ASNA Pushes More Than 1 Million DataGate Licenses
November 12, 2007 Timothy Prickett Morgan
Application modernization tool vendor ASNA, which bridges the gap between IBM‘s i5/OS and OS/400 platform and its integrated database and Microsoft‘s Windows platform and its .NET architecture, said last week that it has hit a major milestone in the history of the company.
Specifically, ASNA said that it had broken through the 1 million license mark for its DataGate software, which is a piece of middleware that ASNA has been selling for years to allow Windows applications–in recent years, those developed using the .NET framework from Microsoft–to access information stored in DB2/400 databases on i5/OS and OS/400 servers. The company also said that it has assisted over 4,000 RPG developers to make the move to Microsoft’s Visual Studio.NET development tool, for which ASNA supplies an RPG compiler (called Visual RPG for .NET) that works alongside the compilers offered by Microsoft, including C#. (ASNA also sells a tool called Monarch, which automates the conversion of RPG programs to the .NET programming model on Windows.)
“Companies today need to embrace standards-based solutions and modern platforms for which programming talent is widely available,” explained Anne Ferguson, president of ASNA, in a statement marking the milestone. She followed up with some pretty harsh words for alternative approaches to modernizing legacy applications on i5/OS and OS/400 servers–words that plenty of tool vendors undoubtedly do not agree with. “Our success in moving companies and developers to RPG for .NET and Microsoft SQL Server demonstrates that CIOs today are no longer buying the party line from other vendors that the only thing you can do with legacy System i code is ‘modernize’ it with screen scrapers, which only adds dubious additional value, or rewrite it with PHP or a legacy 4GL, which can take years to rewrite and test.”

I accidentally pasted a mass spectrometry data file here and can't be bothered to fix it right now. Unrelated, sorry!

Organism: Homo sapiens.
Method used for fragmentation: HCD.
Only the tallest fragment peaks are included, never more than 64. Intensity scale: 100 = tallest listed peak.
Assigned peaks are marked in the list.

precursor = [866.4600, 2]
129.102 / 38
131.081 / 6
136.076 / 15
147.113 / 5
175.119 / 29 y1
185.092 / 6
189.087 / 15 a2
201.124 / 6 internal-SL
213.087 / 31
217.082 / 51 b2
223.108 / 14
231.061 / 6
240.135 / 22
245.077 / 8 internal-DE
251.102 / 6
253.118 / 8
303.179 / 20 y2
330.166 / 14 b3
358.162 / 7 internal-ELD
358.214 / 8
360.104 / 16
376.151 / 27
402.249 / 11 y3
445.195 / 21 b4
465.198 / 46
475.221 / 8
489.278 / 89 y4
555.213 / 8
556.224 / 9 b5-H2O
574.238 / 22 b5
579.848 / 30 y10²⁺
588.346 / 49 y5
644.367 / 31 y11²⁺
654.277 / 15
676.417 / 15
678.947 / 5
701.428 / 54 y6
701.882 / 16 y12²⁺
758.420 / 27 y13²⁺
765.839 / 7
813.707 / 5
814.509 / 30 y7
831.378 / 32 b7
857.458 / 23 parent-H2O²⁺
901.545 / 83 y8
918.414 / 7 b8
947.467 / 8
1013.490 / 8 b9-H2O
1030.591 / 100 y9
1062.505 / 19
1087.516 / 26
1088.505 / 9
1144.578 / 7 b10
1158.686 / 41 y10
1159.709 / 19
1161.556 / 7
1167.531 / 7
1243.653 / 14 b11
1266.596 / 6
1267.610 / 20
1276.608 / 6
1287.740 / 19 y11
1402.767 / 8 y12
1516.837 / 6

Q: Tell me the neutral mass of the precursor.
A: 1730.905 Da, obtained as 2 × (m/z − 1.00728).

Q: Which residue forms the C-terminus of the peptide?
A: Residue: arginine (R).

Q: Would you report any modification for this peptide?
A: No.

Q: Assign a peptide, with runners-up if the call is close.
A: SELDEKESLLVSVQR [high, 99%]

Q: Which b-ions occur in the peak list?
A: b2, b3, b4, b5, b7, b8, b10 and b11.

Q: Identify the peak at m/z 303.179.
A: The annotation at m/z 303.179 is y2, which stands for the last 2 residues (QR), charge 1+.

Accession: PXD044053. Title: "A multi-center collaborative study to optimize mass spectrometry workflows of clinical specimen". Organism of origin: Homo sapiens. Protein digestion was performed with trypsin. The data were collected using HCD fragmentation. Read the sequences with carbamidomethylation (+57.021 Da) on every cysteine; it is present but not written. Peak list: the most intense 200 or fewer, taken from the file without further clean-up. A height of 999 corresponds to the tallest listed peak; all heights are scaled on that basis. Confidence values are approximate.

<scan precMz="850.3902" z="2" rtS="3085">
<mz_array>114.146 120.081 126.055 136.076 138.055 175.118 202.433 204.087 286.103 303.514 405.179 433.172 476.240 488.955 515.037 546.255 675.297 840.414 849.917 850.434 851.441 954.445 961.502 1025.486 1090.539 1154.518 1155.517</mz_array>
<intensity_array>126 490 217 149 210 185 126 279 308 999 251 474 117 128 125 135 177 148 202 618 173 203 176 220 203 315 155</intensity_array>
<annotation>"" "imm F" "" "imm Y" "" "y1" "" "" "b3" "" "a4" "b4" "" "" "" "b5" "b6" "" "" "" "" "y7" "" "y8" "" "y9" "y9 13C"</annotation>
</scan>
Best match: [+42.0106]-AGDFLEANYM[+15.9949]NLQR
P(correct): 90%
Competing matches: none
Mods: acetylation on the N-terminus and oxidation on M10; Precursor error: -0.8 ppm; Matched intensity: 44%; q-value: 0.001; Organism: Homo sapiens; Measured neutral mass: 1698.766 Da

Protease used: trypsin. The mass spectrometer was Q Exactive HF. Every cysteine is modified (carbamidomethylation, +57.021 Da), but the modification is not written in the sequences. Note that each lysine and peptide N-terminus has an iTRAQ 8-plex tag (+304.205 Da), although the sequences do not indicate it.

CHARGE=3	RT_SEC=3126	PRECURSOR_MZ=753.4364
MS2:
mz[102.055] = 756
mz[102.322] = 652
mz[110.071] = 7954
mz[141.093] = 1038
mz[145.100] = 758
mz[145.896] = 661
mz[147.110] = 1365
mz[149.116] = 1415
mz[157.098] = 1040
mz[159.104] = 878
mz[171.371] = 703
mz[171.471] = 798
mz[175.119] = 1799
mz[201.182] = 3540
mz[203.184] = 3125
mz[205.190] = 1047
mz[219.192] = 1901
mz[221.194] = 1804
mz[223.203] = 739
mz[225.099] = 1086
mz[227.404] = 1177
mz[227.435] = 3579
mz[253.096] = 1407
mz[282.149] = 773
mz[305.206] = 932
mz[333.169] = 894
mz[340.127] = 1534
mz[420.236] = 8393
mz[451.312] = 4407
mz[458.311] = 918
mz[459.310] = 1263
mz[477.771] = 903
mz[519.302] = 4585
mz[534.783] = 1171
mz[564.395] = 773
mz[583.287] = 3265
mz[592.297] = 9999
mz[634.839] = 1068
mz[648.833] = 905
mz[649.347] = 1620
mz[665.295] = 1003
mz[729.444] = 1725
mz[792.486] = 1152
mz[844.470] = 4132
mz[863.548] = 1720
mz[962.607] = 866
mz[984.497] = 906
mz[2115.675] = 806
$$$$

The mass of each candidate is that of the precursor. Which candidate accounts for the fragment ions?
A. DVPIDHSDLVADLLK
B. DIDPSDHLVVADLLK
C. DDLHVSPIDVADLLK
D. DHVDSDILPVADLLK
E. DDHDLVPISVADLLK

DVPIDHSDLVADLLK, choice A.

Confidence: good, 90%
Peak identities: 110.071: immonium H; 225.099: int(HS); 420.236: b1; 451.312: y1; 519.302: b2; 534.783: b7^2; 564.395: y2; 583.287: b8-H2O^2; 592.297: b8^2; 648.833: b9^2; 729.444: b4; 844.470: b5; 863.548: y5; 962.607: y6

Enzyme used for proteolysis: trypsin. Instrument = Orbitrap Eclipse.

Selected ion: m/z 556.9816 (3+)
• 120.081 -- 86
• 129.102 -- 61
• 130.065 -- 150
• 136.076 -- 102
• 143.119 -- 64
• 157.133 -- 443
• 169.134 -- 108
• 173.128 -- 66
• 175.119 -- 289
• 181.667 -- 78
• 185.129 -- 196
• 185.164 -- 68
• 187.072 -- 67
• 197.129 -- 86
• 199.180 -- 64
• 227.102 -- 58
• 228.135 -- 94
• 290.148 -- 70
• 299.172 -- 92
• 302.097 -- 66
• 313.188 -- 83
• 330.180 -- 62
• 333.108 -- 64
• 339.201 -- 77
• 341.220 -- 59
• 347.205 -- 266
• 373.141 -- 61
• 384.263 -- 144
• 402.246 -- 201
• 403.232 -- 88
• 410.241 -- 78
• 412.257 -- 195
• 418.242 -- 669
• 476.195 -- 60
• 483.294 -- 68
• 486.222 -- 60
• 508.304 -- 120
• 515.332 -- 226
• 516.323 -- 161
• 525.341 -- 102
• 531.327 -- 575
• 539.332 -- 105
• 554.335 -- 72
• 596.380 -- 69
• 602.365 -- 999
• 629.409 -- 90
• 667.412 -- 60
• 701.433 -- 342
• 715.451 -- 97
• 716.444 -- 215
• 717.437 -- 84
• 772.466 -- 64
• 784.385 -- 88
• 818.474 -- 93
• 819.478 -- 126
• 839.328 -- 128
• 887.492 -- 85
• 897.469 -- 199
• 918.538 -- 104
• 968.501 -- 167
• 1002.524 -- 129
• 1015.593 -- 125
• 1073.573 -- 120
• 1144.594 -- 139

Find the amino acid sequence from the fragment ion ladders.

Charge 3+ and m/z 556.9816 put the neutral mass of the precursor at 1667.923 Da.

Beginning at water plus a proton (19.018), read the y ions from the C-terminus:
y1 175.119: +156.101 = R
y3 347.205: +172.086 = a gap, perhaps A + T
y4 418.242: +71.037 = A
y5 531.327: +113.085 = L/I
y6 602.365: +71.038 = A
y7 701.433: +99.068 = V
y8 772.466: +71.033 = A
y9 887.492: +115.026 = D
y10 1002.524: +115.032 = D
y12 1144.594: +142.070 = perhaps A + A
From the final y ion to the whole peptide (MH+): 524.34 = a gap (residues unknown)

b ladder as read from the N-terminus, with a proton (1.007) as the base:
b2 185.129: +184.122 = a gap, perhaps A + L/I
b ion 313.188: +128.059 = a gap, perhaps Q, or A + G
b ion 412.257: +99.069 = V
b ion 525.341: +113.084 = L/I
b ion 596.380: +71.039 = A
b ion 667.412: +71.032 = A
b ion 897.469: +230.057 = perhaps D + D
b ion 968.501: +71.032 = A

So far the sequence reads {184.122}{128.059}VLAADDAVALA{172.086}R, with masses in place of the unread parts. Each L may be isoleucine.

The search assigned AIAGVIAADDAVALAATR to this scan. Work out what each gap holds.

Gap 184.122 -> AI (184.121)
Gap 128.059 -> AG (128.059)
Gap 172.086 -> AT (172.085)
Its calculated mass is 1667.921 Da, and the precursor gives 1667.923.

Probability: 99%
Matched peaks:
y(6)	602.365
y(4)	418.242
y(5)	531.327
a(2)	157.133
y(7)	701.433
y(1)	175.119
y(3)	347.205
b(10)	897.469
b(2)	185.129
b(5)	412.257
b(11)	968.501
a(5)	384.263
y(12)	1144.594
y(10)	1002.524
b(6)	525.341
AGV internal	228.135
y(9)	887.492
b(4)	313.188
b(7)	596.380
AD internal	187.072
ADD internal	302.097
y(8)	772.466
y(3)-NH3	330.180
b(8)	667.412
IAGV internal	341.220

ASNA is fired up in the wake of its acquisition by mainframe application tool vendor BluePhoenix Solutions, which began negotiations to buy ASNA for $9.5 million in early August and which completed the deal a few weeks later.